Globally, there is a sizeable shift from 60-year-old traditional focus groups to scientifically aided research eliminating the limitations of spoken responses, which are prone to manipulation and filtering by subjects, says Willke.
With respect to measuring the accuracy of results derived from neuroscience research and correlating them in market sales data (i.e. did they buy the product?), Willke said the correlation is .8, which is a strong correlation.
Shonali Ghosh, Executive Director, Nielsen Neuro India comments, “While EEG measures brain activity through a cap that tracks brainwaves, eye-tracking technology measures pupil movement. By pairing the two, we are able to pinpoint precise areas of focus and a person’s response to them.”
She further adds, “FMCG, automobiles, BFSI are sectors that spend the most on marketing and advertising. With the help of our neuroscience expertise, we can also help with media planning to make efficient use of ad spends as well as enhance that process with priming i.e. which ad will work well in which slot on what platform, thus improving ROI.”
“Interestingly enough, one of the auto companies we are working with, has used our research with their car design with desired results,” said Piyush Mathur, President, Nielsen India region.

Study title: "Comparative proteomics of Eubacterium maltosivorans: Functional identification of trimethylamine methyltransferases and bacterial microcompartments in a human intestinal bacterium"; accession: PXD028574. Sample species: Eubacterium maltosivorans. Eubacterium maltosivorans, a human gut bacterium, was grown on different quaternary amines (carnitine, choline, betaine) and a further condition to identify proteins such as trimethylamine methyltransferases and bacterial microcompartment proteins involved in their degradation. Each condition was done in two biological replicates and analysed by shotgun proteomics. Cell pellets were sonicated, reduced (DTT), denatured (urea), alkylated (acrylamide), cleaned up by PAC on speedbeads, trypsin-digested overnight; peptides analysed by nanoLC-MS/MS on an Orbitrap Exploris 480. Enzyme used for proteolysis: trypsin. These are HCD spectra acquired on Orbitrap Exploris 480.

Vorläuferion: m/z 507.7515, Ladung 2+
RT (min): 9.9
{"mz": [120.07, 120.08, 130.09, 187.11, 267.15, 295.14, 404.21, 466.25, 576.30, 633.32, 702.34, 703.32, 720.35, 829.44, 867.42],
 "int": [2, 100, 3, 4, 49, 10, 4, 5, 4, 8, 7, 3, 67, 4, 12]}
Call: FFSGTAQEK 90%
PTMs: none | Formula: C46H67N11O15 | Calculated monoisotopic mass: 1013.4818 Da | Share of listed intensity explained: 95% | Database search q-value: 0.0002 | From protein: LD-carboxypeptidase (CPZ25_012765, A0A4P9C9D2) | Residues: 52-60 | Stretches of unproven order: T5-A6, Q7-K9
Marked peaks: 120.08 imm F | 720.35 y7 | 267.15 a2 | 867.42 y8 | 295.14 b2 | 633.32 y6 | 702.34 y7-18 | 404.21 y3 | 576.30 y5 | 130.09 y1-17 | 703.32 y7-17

Willke explained that making technology used in neuroscience more untethered and portable is also something they are working on. A case in point is a new wireless headset in development, which replaces gel-based wires. Next on the cards is taking the wireless technology out of the labs and into respondents’ home so that the research process can be fast-tracked and expanded.
The next city likely to see another Nielsen Neuro Lab is Delhi, as Willke believes India being a diverse market; research in all geographies is essential. The only challenge he sees not just in India but globally, is for clients not being open to adopting newer technologies as opposed to older and more qualitative market-based research.
“Ninety five per cent of what we do is before the ads go into the market. Our neurological tests are a pure measure of the creative (as to what held a viewer’s interest, what spiked it and what caused it to wane) and also granular details that are impossible to be found with traditional methods. First seven seconds of the advertisement are very crucial,” says Willke.